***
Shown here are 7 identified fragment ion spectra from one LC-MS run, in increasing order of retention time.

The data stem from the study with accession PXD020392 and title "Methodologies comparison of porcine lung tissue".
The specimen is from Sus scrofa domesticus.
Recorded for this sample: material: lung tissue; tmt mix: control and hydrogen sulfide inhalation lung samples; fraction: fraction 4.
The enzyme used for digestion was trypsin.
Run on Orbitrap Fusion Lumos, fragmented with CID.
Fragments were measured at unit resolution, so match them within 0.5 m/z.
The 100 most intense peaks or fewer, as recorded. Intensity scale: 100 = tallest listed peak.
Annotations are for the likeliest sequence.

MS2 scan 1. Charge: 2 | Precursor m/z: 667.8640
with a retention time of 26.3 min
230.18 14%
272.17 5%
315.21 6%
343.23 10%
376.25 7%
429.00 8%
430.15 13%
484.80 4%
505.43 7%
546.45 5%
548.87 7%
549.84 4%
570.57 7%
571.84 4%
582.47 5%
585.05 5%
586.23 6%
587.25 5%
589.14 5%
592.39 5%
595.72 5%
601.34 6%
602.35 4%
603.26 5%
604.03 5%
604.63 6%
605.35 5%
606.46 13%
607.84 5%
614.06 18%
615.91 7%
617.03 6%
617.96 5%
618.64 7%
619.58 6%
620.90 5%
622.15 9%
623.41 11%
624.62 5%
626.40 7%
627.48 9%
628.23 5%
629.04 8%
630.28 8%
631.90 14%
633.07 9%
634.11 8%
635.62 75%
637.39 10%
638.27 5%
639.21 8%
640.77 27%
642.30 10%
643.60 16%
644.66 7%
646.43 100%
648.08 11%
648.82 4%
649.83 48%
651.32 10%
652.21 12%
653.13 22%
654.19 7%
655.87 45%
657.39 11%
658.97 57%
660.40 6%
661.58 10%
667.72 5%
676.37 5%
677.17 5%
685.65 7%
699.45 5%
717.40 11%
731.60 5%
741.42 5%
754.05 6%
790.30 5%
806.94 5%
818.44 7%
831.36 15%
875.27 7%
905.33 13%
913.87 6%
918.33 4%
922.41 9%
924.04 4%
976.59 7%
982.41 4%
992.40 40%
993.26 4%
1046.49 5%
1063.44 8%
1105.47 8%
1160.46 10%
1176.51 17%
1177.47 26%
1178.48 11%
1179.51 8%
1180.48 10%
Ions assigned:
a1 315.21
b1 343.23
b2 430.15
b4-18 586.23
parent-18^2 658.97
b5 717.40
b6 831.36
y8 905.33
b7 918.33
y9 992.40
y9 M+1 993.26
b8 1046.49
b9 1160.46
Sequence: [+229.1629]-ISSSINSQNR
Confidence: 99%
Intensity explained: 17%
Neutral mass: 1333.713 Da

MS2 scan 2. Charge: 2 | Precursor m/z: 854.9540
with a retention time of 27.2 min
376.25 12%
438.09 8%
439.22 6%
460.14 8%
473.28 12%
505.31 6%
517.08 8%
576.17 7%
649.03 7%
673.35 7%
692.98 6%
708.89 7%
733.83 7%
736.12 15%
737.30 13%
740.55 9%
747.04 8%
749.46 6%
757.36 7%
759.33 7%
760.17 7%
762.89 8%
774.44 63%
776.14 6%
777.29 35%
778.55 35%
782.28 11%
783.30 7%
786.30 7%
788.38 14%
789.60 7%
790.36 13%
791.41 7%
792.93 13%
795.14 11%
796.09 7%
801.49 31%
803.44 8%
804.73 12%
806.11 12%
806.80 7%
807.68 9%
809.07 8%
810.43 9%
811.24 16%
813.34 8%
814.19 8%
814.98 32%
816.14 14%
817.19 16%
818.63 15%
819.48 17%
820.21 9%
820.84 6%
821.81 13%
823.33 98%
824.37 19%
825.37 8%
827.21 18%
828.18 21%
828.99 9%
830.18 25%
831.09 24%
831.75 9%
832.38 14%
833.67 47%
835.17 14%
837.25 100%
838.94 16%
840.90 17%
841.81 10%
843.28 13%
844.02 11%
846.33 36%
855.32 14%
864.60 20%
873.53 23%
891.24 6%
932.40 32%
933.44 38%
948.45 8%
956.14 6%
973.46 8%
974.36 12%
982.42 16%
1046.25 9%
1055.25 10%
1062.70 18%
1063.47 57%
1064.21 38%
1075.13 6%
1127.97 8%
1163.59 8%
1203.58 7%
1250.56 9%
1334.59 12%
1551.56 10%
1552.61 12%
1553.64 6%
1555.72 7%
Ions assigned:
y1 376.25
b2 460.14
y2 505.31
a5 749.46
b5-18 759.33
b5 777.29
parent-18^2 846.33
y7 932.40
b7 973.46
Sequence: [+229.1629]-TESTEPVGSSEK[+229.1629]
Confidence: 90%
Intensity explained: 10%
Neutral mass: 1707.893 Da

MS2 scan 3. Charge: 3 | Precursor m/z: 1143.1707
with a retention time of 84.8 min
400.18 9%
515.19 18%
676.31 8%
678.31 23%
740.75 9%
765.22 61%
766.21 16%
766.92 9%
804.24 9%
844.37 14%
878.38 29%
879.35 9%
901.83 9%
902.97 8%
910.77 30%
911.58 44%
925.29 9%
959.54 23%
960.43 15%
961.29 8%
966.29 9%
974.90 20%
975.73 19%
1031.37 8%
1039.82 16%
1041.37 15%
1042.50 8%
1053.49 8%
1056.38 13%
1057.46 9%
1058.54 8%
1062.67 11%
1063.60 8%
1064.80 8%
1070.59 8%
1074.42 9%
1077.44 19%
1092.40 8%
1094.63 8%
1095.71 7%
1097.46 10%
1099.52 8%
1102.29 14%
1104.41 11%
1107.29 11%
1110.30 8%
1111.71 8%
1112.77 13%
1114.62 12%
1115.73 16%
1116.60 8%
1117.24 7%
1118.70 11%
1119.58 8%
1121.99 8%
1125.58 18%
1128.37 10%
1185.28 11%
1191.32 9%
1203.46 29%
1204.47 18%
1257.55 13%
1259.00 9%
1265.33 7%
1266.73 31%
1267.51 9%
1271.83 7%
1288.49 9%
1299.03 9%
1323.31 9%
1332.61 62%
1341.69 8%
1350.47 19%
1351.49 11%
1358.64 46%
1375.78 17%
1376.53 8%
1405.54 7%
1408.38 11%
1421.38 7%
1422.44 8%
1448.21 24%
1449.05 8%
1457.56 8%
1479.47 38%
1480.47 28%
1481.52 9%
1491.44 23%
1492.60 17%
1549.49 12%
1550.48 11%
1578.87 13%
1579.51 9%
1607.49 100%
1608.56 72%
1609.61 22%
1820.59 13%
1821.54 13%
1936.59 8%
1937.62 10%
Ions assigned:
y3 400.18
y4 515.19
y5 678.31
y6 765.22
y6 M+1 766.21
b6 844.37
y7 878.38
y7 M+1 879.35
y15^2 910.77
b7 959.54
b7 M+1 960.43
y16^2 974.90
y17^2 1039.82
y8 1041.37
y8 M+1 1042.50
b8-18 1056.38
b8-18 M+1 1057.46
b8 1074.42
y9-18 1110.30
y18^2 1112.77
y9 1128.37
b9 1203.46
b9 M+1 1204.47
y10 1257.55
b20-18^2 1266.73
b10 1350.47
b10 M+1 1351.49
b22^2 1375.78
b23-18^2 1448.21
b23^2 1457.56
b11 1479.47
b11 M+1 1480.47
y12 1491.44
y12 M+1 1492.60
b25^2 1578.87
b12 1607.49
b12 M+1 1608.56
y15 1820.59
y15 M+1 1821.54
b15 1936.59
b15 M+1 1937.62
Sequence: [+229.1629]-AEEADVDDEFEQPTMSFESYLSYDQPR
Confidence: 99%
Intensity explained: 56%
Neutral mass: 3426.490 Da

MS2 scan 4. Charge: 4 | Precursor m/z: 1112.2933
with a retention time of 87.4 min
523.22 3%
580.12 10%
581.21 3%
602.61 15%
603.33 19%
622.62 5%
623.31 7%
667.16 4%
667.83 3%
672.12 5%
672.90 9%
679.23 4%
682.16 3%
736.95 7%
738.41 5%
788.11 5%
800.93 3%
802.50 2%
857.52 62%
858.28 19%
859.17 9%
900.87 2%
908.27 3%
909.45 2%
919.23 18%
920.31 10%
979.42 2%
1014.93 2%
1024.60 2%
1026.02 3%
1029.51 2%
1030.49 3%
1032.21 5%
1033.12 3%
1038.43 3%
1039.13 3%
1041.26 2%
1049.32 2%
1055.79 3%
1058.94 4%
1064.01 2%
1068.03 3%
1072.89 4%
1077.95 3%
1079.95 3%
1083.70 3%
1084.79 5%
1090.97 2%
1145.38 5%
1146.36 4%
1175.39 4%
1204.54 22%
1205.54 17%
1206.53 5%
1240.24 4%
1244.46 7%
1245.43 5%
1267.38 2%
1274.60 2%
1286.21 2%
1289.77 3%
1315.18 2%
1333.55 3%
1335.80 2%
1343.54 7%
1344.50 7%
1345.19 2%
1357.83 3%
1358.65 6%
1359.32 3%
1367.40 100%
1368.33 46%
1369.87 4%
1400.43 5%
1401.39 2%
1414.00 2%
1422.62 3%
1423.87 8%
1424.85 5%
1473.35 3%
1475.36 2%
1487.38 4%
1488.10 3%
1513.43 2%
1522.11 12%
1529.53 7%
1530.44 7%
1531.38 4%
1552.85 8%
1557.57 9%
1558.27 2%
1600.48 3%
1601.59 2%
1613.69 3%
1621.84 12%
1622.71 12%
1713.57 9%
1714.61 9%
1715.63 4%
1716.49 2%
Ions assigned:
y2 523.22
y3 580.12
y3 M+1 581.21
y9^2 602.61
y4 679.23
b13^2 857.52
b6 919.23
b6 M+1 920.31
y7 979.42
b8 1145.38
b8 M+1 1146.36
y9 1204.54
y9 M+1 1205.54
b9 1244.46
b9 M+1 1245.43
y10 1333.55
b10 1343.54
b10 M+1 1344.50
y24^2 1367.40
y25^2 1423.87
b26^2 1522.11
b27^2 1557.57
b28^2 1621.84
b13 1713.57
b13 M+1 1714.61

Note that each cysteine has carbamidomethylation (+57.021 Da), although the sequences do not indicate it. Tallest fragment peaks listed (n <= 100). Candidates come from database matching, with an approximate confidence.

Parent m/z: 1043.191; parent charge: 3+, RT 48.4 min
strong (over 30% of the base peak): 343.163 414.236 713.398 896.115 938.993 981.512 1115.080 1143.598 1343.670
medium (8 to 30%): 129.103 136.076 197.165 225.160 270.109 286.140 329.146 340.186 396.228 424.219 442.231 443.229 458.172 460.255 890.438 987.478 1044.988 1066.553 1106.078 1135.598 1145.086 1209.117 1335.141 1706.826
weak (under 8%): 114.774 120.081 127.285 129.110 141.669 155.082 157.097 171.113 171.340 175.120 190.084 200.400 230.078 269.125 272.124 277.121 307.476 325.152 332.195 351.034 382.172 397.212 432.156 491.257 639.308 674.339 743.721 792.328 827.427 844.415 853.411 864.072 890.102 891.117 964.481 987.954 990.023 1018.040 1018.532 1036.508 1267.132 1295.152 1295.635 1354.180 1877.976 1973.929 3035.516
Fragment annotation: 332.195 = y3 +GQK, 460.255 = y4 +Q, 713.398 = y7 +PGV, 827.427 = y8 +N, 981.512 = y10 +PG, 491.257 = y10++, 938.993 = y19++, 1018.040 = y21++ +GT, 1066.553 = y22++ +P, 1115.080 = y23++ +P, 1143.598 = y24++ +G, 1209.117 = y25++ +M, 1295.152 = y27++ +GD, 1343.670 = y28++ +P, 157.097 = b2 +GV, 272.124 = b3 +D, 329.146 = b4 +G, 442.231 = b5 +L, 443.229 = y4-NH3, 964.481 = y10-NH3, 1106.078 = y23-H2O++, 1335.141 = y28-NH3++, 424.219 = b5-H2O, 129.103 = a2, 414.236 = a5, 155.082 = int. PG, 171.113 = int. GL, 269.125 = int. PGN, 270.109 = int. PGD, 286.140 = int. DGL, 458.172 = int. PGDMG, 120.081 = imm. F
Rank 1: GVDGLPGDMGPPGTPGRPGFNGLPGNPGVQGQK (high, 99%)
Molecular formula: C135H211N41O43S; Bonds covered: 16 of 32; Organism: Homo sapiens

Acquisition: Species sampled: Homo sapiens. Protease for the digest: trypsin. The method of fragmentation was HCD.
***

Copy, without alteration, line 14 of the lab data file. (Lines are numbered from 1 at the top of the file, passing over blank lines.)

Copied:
315.21 6%